Component Product Price Rebate
Case Corsair 650D $200 -$20
Power supply Seasonic X-Series 560W $125  
CPU Intel Core i7-3930K $570  
CPU cooler Corsair H60 $77  
Motherboard ASUS P9X79 PRO ATX $305  
RAM 64GB Corsair Value Select DDR3-1600 $240  
Graphics card Sparkle GeForce 210 1GB $30  
SSD Intel 520 Series 240GB $250  
Hard drives Western Digital Green 2TB $110  
Optical drive Lite-On iHAS124-04 $18  
Operating system Windows 7 Professional 64-bit $137  
  Total: $2,062 $2,042

We have a few concluding remarks on the next page.

AMD and Intel Mainstream Workstations Conclusions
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  • Blibbax - Monday, December 10, 2012 - link

    What made you pick the i7-3770 over the cheaper Xeon E3-1230V2?
  • stickmansam - Monday, December 10, 2012 - link

    Yeah I was wondering about that too
  • slatanek - Monday, December 10, 2012 - link

    From what I read on the 1st page of this guide I understand it's a guide focused on consumer/enthusiast grade workstation where your work is not involved in serious money/critical appliances. I mean, c'mon guys is that so hard to get? It's written right there in the introduction. So stop just outsmarting each other out with statements about what is and isn't a workstation. Nowadays a workstation doesn't even mean that much - what is that different in a modern workstation vs. enthusiast PC? Frankly, not much. It's basically the same architecture, layout etc. As I've said before - go and read again, it's written right there:

    "If your computer is more than important (i.e. mission critical), DIY is rarely a good idea."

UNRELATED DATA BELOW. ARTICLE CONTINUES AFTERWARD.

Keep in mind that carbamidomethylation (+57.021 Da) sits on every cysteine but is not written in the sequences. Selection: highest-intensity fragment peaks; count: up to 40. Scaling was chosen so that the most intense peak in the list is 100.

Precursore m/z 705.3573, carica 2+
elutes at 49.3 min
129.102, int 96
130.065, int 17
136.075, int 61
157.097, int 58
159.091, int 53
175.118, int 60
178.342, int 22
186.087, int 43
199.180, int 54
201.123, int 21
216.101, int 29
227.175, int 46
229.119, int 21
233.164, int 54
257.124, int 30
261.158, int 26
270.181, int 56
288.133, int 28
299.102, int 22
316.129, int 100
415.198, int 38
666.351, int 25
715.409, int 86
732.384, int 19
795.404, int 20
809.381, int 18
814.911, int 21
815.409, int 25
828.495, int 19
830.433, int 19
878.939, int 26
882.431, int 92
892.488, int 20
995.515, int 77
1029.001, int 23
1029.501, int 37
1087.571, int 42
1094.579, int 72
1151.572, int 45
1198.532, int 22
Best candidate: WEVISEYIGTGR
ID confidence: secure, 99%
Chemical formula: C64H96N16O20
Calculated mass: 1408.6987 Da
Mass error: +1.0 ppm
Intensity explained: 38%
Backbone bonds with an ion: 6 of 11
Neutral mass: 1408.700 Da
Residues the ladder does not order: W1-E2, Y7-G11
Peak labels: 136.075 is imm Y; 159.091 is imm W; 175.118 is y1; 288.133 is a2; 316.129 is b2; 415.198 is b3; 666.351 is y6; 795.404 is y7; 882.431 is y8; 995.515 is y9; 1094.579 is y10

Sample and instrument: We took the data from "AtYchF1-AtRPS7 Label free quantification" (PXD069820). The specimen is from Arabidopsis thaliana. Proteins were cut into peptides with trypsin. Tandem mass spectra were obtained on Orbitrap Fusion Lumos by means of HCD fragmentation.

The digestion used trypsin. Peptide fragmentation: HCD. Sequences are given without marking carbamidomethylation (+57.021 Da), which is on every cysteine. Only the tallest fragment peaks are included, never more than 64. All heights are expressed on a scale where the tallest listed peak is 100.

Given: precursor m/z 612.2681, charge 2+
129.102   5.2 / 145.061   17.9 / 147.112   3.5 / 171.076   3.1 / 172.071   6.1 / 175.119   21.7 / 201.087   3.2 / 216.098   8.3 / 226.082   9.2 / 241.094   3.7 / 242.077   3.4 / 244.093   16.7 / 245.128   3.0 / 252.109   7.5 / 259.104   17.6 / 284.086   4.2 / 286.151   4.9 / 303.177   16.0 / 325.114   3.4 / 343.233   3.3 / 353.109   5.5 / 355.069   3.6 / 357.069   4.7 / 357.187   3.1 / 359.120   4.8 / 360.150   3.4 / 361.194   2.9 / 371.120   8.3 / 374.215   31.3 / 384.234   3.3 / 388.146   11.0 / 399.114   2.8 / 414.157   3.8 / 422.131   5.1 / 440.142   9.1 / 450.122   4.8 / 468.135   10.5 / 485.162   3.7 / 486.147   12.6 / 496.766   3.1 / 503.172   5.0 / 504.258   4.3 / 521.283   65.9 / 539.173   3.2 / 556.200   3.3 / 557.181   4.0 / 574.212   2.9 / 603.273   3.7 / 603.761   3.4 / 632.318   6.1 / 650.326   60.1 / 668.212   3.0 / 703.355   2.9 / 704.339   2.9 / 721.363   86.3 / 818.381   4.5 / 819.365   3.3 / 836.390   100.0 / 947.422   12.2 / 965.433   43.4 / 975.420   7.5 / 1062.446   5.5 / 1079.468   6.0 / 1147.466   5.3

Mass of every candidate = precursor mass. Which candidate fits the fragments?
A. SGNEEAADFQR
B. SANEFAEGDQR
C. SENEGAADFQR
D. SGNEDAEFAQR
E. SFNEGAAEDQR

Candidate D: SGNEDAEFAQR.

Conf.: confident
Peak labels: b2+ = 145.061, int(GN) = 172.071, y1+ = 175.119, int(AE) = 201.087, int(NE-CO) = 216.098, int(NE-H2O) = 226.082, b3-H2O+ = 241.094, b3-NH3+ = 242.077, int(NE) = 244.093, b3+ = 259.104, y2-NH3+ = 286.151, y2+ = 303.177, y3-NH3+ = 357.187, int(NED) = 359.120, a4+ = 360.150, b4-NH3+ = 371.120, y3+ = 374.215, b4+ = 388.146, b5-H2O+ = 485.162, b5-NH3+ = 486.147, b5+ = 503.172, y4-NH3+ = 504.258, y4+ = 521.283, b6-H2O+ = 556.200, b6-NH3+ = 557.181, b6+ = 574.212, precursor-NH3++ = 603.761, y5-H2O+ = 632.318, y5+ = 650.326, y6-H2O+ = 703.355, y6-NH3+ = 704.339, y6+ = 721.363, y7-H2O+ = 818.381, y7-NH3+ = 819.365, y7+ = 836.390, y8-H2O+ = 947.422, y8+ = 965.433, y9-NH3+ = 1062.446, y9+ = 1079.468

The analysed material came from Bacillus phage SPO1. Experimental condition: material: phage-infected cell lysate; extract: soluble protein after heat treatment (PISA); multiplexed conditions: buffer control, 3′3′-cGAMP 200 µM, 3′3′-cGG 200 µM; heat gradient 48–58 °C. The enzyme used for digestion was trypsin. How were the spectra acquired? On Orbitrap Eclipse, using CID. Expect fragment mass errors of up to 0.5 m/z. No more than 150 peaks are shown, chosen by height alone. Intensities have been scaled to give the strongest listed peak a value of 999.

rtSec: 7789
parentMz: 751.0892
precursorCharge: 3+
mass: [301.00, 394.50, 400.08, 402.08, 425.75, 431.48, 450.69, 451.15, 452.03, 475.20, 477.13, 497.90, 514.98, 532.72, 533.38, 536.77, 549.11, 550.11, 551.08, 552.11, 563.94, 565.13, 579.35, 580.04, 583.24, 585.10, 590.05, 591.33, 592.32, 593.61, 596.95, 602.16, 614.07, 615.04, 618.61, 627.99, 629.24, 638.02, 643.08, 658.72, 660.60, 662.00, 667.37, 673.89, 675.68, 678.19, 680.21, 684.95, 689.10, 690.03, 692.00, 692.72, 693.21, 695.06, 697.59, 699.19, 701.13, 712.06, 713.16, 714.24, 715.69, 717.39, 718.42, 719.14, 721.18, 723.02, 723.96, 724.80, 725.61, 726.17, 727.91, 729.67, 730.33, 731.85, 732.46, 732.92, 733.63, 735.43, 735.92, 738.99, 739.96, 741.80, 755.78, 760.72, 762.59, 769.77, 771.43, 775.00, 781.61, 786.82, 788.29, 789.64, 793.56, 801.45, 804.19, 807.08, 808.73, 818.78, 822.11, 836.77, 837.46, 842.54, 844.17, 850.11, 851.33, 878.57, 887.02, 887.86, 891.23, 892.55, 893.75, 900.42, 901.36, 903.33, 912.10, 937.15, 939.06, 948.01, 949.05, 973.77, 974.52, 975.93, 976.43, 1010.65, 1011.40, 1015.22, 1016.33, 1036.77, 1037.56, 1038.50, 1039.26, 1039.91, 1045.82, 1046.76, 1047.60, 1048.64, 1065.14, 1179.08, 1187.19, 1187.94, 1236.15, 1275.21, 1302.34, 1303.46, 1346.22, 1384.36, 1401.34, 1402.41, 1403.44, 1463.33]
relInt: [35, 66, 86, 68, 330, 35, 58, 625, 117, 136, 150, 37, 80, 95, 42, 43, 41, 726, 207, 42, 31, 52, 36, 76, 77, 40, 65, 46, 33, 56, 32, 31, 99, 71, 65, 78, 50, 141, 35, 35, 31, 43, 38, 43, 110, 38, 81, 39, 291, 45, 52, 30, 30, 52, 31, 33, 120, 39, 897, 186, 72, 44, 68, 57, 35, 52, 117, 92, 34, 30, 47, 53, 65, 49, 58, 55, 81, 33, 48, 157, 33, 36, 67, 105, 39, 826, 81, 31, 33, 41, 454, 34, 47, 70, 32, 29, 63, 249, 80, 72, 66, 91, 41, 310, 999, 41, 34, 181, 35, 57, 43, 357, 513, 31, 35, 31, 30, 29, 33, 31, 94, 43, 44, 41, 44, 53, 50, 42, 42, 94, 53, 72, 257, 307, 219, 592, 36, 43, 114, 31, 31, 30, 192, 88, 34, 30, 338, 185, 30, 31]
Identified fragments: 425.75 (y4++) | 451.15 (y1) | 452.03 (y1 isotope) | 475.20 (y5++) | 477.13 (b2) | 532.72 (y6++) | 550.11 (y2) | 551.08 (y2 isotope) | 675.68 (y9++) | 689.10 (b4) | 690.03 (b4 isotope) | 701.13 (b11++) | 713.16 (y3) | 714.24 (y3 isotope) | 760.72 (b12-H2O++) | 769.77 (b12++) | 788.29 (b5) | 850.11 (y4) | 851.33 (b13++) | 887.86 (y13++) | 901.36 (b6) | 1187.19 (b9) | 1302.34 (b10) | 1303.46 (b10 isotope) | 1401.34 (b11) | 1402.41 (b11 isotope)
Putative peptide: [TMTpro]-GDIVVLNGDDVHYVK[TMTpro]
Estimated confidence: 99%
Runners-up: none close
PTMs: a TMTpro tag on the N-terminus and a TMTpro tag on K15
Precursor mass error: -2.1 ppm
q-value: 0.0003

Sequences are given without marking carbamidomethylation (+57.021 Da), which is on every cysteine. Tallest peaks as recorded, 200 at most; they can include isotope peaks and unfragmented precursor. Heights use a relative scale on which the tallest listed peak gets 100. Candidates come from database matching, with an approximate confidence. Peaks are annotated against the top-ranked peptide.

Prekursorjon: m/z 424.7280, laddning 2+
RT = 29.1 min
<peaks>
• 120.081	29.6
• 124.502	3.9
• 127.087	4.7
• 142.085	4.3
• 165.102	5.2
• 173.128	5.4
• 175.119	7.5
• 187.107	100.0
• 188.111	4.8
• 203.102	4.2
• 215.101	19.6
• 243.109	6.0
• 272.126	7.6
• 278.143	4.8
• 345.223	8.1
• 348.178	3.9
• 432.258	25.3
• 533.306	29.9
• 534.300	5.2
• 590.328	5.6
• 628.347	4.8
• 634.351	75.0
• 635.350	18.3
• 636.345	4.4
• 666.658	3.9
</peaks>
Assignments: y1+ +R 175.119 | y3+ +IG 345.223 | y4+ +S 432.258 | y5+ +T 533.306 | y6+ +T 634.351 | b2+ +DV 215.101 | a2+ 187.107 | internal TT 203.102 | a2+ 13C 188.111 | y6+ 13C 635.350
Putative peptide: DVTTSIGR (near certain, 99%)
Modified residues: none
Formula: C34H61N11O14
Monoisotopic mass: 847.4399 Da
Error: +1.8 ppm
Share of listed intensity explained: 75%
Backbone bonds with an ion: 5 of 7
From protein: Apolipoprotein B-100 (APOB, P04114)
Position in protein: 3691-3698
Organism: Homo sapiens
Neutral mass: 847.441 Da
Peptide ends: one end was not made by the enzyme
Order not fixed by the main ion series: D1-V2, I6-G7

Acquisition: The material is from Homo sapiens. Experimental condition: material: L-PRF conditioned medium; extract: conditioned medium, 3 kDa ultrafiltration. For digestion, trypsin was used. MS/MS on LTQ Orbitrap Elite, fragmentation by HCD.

Am I the only one who read the whole article before posting a comment? I get the impression that some of you just looked at the components choice lists and went on trolling.

    As a reply I say:

    "anything that runs ECC is not worth writing about, cause guys using those "things" are too focused on their job to even bother reading about it".

    Nah, just kidding ;-)
  • JonnyDough - Monday, December 10, 2012 - link

    "Though Piledriver chips don't match Intel's highest-end performance processors, at certain price points, Piledriver CPUs are worth consideration because they can outperform equivalently priced Intel products (with a few qualifications)."

    However, the difference in power usage may make the Intel system still a better deal.
  • beaker7 - Monday, December 10, 2012 - link

    Cupcake article. The parts in the high end build are neither high-end nor workstation class. A 3930k could be used in a budget situation, I suppose.

    Current high end is:

    E5-2687w Xeons
    SuperMicro dual LGA 2011
    1600 Mhz ECC RAM

  • lunadesign - Friday, December 14, 2012 - link

    +1000 (I totally agree)
  • Uncognoscenti - Wednesday, December 12, 2012 - link

    Would appreciate some elaboration regarding criteria for selecting Windows 7 over Windows 8 in this application.
  • kadajawi - Wednesday, December 19, 2012 - link

    I find it hard to believe that you do not specify a CPU cooler in that build. The Intel stock heatsink is loud, and sometimes even inadequate. I have had i7 overheat/slow down because the CPU just gets too hot. Switched it with a Xigmatek Gaia, and the thing was not only silent, but also so cool that the thing could be overclocked from 2.66 to 3.8 GHz (I did also switch the lousy case for a Xigmatek case).

    Also the 3570K can be an interesting CPU for a workstation. All 3D workstations I have built use the 3570K on a Z77 board by Asus (P8Z77-M), cooling is provided by a CoolerMaster 212 EVO, encased in a Xigmatek Asgard XP, power supply is a Seasonic S12-II Bronze 620 (one of which died within a few months). The systems run pretty good and are rock solid at 4.2 GHz. For OS and software the Intel 320 SSD was used. Impossible to hear unless under full load. The performance easily rivals the i7 PCs that were already there.
  • harth234 - Friday, August 9, 2013 - link

    More guides please!
    It's been half a year!